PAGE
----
There are some TeX constructs which can only be set globally. However, these are largely low-level and are not generally exposed by expl3. Where they are, the documentation is clear that they must be handled using global interfaces: they will be given \g_... names. (For example, \prevgraf is not exposed by l3galley but there is a \g_galley_previous_par_lines_int variable which covers the same concept.)

As LaTeX3/expl3 is still in development, there are places where TeX primitives are not yet covered or where some changes may still be needed (box dimensions may well fall into the latter). However, the general approach is clear: document the scope, name appropriately and provide higher-level interfaces for a range of low-level concepts.


One of the examples in the question is that { ... } may be used for (at least) two reasons:

  • To create a balanced text argument
  • For grouping

The two are linked as TeX determines something is a balanced text as it is enclosed as a group using begin-group and end-group tokens. However, for expl3 code we have favoured (as a convention) using \group_begin:/\group_end: only for grouping: any { ... } pairs appearing in code are therefore arguments.


On the example of setting box height/depth/width, this is an area in expl3 which may still need attention. One may imagine dealing with the slightly odd behaviour by using appropriate wrappers to allow setting the box 'correctly'. That is not (yet) done, and has performance implications. On the other hand, the box code is relatively lightly reviewed at present: this may change. (I've raised with the team: I have a plan of sorts.)

  • "name appropriately" - ouch. IMO \prevdepth is an appropriate name - it clearly suggests it's the depth of a box used previously, which is correct. On the other hand \g_galley_previous_par_lines_int is longer to type, doesn't talk about boxes at all, and it's not clear (to me) whether its referring to "the total number of lines in the previous paragraph" or "the number of lines processed previously in the current paragraph". I'll pass over the question of exactly what a "line" is means here - and how could the value not be an integer, unless you have some concept like "half a line!" ... – alephzero Sep 4 '17 at 11:50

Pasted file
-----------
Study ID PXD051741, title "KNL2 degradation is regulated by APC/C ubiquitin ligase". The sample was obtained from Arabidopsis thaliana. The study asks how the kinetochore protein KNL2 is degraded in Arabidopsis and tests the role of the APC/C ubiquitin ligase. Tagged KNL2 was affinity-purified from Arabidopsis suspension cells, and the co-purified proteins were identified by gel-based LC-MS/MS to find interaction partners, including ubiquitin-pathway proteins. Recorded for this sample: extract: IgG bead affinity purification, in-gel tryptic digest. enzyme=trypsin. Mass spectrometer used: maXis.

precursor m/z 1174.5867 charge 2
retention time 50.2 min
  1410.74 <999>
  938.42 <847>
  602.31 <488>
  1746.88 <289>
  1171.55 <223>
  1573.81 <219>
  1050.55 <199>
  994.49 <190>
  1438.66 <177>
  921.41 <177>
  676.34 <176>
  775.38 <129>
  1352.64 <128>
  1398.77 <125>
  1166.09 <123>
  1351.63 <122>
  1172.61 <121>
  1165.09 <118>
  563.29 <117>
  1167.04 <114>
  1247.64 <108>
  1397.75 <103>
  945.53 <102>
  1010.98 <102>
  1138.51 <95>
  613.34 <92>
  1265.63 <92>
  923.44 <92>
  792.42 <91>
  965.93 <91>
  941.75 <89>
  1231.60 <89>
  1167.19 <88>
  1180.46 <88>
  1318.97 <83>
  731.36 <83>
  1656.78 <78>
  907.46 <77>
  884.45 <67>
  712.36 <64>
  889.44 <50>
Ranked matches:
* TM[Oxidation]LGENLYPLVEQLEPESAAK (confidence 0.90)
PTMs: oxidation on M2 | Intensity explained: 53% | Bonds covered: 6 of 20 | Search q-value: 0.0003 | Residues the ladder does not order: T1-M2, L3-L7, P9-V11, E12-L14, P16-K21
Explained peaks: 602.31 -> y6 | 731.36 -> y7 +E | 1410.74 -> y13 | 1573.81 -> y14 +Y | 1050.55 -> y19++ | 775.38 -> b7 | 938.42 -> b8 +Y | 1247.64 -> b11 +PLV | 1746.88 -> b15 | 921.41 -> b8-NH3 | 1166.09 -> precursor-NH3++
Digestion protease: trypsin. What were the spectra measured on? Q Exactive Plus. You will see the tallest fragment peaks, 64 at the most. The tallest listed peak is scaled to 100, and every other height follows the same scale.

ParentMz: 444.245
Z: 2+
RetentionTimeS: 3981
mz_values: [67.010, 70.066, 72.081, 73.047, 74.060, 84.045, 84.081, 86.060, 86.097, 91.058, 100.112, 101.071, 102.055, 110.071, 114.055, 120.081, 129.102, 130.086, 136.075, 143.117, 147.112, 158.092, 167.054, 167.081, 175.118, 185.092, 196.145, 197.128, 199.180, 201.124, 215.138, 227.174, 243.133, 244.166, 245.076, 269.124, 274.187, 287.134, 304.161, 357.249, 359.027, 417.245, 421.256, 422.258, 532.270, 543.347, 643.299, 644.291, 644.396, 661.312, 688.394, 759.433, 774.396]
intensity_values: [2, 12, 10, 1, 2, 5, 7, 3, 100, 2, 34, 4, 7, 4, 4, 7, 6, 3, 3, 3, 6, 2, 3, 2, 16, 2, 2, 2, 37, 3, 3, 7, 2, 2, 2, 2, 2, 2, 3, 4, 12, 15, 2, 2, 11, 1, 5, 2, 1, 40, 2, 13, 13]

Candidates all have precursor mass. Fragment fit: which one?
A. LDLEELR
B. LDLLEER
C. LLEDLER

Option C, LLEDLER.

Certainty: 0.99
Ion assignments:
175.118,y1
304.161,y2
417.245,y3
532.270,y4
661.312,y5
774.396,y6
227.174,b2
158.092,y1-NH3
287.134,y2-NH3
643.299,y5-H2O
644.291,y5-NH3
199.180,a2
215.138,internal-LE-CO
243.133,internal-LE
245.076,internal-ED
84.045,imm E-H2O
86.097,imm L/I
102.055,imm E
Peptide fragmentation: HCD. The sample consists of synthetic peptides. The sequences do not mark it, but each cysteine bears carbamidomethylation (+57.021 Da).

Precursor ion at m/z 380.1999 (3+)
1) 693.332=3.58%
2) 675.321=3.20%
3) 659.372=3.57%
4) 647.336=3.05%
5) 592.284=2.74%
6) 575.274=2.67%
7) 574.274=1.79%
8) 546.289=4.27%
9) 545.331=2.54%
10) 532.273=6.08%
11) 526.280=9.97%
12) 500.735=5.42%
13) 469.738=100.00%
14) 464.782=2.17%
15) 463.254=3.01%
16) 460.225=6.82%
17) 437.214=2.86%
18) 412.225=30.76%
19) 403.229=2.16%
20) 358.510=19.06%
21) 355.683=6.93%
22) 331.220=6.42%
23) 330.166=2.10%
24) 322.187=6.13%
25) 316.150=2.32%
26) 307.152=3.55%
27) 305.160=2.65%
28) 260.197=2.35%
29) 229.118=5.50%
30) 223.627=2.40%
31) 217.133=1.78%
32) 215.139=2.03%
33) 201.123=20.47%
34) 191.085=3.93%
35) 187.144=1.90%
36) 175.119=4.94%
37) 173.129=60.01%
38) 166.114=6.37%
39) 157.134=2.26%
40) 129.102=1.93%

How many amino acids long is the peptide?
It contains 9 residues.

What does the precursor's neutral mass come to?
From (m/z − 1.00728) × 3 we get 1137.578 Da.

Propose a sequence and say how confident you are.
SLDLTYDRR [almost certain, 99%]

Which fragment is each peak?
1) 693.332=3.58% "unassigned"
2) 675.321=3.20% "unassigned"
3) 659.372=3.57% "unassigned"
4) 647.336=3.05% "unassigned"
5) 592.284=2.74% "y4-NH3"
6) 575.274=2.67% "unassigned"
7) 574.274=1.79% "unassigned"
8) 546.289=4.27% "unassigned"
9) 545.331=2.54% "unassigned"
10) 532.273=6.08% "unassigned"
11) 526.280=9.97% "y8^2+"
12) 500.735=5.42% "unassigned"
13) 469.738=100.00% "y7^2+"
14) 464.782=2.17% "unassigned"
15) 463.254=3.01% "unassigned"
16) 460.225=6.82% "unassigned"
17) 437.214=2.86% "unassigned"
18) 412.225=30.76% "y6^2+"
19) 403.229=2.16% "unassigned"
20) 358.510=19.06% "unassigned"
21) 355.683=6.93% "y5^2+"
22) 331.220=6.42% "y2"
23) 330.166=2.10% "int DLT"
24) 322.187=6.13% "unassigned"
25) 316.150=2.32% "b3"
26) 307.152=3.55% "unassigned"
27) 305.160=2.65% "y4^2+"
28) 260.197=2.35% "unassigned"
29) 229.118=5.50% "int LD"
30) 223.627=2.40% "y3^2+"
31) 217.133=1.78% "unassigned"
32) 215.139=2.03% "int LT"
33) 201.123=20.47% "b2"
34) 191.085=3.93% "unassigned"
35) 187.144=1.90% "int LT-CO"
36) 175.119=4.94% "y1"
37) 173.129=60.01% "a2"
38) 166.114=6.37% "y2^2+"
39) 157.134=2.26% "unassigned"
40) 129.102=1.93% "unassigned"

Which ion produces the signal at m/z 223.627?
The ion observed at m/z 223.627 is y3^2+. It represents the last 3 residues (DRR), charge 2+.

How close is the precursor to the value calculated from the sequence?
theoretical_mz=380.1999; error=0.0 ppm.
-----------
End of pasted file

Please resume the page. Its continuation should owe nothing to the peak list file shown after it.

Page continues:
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    ... reminds me of the Devil's Dictionary definition of Structured Programming: "A simple way to increase the length of a computer program, without significantly improving its performance" ;) – alephzero Sep 4 '17 at 11:52
  • @alephzero An answer about expl3 is never going to please people who dislike the entire approach :) – Joseph Wright Sep 4 '17 at 11:59
  • @alephzero I've corrected which primitive I meant: \prevgraf not \prevdepth (and yes, the integer business is an open issue: l3galley is certainly not finished and the entire business of lines versus space, for example for paragraph shape, is tricky). – Joseph Wright Sep 4 '17 at 12:00
  • So let me understand. expl3 renames all of TeX's primitives, and those primitives that are not susceptible to grouping, like \fontdimen, have names starting with g_, while all the others, like \def or registers, have names starting with l_? – Evan Aad Sep 4 '17 at 14:14